People have been tinkering with and modifying vehicles since not long after the invention of the automobile. As an activity, it exploded in the wake of World War II, as surplus machinery mixed with bored young people with a bit of mechanical know-how looking for a bit of a thrill. From hot rods and desert speed racers to the import-tuning scene at the turn of the century, being able to soup up one’s ride has been a core aspect of car enthusiasm. But that may be a thing of the past, if the next Ford Mustang is any indication.
Ford debuted its 2024 Mustang in September. The seventh-generation car doesn’t deviate much from the recipe that made the people’s pony car such a big hit all these years: a two-door body that’s recognizable as a Mustang and a choice of gasoline engines up front that drive the wheels at the back. There’s no hybrid or electrified version—other than the Mustang Mach-E, of course, but that’ll just start a flame war in the comments.
But as you might expect of a car being unveiled in 2022, no previous Mustang has been quite as digital as the incoming model. Advanced driver assists abound, there’s a full digital cockpit, and among its connected features is Amazon Alexa integration.
To be able to do all that, the next Mustang will use Ford’s latest electrical architecture, called FNV (fully networked vehicle), also seen in other new Fords like the aforementioned Mustang Mach-E or the F-150 Lighting. As you might hope, this includes layered protection against cybersecurity threats, and if anomalies are detected—say, an engine with more turbo pressure or a different ECU—things are going to stop working.
In fact, the Mustang’s chief engineer, Ed Krenz, told Ford Authority that tuning the next Mustang would be “much more difficult.” The OEM says it’s open to working with tuners on third-party enhancements for both the EcoBoost and V8 engines, and I’m inclined to believe it; other Ford product lines openly embrace the aftermarket, like the Bronco and its myriad add-ons, as well as the DIY maker crowd, as the Maverick pickup truck proves. But lots of added effort usually means plenty of extra cost.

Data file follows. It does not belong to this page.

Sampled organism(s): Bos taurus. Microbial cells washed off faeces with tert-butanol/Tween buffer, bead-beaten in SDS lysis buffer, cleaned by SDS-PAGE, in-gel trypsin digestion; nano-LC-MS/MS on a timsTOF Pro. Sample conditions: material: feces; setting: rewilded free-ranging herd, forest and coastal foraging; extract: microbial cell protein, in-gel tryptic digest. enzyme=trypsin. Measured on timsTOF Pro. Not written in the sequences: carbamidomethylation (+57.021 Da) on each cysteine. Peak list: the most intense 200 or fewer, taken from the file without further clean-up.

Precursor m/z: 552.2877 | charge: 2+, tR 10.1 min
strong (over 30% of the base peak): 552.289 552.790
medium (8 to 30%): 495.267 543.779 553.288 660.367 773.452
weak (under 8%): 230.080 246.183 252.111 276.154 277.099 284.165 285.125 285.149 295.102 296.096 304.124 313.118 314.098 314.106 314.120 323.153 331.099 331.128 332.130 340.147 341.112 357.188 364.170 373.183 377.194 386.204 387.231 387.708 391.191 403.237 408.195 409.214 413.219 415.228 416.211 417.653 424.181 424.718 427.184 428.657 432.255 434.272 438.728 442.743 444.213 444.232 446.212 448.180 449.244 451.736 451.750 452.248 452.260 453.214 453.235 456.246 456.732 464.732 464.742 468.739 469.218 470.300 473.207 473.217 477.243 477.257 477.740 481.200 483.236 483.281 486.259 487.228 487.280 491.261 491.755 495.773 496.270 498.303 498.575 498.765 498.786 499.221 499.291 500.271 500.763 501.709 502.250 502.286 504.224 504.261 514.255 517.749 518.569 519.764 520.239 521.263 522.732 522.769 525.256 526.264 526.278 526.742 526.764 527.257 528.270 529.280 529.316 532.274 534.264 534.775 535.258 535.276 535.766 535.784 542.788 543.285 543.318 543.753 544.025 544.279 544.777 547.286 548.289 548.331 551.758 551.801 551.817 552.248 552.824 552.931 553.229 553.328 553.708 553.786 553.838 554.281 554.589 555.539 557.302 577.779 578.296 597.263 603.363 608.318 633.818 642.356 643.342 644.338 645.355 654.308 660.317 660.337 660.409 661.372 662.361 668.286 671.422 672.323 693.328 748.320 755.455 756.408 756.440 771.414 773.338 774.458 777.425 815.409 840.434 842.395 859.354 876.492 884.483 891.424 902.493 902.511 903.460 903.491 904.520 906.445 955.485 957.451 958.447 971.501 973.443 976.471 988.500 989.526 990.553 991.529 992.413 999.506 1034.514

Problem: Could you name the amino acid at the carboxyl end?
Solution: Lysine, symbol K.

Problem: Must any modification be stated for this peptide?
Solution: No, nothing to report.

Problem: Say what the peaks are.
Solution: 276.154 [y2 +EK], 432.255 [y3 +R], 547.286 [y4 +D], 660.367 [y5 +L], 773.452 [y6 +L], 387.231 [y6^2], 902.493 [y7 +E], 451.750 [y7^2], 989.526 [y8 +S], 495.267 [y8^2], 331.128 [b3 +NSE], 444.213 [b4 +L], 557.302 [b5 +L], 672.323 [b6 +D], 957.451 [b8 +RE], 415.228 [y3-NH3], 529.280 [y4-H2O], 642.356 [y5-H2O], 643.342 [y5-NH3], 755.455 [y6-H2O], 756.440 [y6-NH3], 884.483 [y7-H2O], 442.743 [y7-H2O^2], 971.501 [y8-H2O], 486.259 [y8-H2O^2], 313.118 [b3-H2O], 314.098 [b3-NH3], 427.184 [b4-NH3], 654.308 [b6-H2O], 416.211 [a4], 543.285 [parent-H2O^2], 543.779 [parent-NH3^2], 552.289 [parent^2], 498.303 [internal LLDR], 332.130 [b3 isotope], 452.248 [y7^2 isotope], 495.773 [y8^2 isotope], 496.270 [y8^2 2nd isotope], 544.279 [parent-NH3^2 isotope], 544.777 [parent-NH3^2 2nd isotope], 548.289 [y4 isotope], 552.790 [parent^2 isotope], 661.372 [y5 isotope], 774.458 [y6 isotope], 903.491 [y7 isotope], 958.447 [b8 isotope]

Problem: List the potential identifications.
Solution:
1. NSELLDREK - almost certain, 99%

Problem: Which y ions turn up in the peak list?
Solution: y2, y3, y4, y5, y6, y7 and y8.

It is unfortunate that the need to protect vehicles from bad actors with an Internet connection is being met with difficulty working on or modifying them outside of an official repair network or beyond factory specifications. But it’s not the first time that has happened.
In 2020 Massachusetts voted overwhelmingly to extend an existing “right to repair” law that required OEMs to sell proprietary diagnostics and tools to third parties like independent repair shops so that the law also covered connected cars. But it was written in such a way that it requires connected cars or telematics systems to use a standardized open data platform as a way of accessing their online features, with very short notice.
That’s antithetical to the idea of cybersecurity, said a coalition of automakers, as well as the National Highway Traffic Safety Administration, and currently the result is that automakers like Subaru and Kia have simply cut off Massachusetts-registered connected cars from their platforms. Here’s hoping that in the future we can find a way for digital security to coexist with modability.